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Michi Matsukura, Shaun P. Vecera; “Your first organization influences your second”: Does attention stick to location, color, or both? Evidence from a priming paradigm. Journal of Vision 2005;5(8):515. doi: 10.1167/5.8.515.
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© ARVO (1962-2015); The Authors (2016-present)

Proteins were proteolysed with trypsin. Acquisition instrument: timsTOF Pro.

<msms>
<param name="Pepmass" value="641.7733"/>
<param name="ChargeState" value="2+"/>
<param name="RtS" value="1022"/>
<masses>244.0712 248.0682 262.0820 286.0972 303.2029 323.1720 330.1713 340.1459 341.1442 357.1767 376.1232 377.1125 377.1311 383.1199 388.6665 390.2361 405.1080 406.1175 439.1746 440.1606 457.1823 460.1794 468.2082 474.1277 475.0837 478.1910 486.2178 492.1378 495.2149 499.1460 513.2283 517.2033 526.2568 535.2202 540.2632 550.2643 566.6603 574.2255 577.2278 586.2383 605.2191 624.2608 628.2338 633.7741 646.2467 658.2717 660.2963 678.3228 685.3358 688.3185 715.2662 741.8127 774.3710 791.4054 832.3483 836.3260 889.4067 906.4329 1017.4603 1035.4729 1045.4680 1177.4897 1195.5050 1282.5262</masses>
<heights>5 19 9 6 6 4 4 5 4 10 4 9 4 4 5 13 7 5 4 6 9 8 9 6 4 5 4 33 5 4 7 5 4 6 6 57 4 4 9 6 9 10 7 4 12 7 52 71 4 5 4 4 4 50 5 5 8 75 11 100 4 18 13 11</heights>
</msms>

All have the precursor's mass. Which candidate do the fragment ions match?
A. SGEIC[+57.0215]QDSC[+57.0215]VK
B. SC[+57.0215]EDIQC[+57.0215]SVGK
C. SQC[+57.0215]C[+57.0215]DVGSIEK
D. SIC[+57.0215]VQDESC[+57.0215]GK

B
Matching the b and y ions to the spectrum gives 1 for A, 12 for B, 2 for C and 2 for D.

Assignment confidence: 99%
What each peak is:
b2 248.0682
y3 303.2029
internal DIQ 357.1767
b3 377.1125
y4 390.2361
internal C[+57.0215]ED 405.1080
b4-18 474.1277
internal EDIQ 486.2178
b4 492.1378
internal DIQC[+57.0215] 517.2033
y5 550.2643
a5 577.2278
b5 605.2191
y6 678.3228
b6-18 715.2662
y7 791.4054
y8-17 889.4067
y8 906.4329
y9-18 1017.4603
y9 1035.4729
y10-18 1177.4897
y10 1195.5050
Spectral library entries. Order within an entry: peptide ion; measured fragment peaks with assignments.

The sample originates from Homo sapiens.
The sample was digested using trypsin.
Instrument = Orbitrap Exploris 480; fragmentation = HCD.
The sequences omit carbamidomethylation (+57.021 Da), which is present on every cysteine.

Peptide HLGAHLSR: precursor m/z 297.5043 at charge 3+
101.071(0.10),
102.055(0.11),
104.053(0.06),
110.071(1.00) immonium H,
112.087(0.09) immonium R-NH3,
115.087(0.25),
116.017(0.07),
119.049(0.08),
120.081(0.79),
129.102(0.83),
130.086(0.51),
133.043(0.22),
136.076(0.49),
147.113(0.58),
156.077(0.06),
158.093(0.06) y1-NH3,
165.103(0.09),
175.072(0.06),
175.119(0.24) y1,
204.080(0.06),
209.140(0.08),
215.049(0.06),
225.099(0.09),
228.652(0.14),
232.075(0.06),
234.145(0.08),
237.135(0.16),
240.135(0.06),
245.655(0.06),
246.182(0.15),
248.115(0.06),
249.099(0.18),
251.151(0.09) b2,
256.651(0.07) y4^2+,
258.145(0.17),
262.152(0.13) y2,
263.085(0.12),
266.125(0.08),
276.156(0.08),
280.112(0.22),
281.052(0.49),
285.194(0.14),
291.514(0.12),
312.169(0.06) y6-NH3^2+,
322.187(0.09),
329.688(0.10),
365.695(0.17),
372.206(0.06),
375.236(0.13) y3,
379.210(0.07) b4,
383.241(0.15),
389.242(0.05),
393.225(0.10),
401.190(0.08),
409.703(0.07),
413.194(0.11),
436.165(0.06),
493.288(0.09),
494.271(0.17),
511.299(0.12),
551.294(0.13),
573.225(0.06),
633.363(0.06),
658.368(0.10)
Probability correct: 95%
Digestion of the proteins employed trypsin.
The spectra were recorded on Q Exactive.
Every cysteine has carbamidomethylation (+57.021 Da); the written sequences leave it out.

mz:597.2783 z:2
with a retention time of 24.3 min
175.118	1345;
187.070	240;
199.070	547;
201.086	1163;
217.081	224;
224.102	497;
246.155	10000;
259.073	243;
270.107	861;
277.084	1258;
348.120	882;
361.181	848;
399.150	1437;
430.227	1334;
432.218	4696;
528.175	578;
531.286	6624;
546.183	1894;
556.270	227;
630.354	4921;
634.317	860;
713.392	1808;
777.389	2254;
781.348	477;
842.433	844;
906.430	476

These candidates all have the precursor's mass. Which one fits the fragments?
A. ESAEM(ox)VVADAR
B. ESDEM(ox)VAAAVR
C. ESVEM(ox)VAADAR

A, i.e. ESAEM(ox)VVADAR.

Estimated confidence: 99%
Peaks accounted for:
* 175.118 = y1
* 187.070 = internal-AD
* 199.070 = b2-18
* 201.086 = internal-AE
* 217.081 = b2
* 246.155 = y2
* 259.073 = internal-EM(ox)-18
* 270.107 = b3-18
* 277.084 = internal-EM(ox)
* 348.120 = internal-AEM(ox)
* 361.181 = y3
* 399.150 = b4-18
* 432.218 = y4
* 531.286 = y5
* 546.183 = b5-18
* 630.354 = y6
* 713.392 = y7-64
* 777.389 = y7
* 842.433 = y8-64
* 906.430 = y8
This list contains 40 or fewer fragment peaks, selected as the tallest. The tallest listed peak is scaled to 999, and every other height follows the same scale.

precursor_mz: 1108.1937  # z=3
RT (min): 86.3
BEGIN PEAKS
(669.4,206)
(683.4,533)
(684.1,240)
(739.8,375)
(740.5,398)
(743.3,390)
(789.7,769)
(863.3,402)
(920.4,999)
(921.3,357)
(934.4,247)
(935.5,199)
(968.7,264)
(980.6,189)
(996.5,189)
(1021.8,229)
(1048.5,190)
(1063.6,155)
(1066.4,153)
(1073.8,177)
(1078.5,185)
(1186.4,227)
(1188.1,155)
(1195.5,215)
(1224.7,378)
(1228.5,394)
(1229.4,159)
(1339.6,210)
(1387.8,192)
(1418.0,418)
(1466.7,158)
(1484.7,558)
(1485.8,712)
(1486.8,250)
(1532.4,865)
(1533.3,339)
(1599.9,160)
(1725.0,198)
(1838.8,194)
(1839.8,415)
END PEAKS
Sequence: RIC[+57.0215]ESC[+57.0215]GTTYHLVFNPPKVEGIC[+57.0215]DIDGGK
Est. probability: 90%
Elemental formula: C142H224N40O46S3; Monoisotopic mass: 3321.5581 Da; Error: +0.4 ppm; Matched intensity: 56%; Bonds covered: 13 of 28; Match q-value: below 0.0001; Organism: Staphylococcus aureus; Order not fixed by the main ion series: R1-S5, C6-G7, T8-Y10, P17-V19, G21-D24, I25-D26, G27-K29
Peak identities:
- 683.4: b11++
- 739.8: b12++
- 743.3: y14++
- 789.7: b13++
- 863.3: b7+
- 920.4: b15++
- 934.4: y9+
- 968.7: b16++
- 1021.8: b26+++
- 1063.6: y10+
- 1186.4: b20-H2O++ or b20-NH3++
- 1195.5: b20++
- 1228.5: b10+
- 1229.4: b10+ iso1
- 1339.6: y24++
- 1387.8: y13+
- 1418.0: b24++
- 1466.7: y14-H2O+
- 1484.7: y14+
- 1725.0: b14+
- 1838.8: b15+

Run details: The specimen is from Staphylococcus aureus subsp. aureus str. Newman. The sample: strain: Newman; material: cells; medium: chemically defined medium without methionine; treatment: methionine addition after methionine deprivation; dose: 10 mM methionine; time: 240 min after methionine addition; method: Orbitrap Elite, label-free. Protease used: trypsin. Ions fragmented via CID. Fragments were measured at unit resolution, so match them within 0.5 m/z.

Koffka (1935) first suggested that an initial figure-ground (FG) perception could influence a second perception. The mechanisms that produce this FG carry-over effect remain unclear. We hypothesized that this effect is caused by our attention to the color and location of the figural region. In the present study, we introduce a figural priming paradigm to examine whether an initial percept affects a second percept based on either the color or location of the perceived figures. In Experiment 1, observers viewed displays with three shapes. In prime displays, a red/green FG display appeared above a single shape; observers determined if the single shape was the same or different as the shape of corresponding color in the FG display. 100ms after the prime trial, the probe trial followed. Observers performed the identical task with the prime trial. The critical comparison was between two probe trial conditions: when the target color of the shape-matching task was identical between prime and probe trials (no color change), and different between prime and probe displays (color change). If the first FG organization affected the second, observers' responses would be slower in color change than in no color change. If the first FG organization was independent of the second FG organization, observers response latency would be the approximately the same between these two conditions. We found that observers responded significantly slower in color change than in no color change. In Experiment 2, we examined if location of the perceived figure could influence the perception of a second figure. We switched sides of the figures across prime and probe displays. The results of these experiments suggest that FG assignment can be ‘primed’ by the color and location of previously perceived figures. These results are consistent with findings from visual search (e.g., Maljkovic & Nakayama, 1994, 1996) and suggest that FG processes and visual attention may rely on shared mechanisms.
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